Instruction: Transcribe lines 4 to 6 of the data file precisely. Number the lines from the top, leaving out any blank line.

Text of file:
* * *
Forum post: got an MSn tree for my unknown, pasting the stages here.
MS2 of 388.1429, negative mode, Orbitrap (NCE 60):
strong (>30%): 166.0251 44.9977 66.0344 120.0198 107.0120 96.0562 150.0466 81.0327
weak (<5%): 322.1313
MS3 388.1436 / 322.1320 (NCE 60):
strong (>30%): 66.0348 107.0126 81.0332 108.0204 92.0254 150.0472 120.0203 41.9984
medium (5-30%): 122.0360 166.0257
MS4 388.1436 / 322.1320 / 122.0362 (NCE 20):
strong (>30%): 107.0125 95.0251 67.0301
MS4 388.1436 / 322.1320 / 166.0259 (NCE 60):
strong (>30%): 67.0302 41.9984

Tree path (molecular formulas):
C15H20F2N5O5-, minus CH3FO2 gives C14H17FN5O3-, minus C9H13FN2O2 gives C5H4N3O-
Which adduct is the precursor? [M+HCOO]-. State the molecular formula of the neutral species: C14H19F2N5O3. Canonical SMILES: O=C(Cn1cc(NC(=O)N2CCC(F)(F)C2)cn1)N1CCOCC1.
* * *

weak (<5%): 322.1313
MS3 388.1436 / 322.1320 (NCE 60):
strong (>30%): 66.0348 107.0126 81.0332 108.0204 92.0254 150.0472 120.0203 41.9984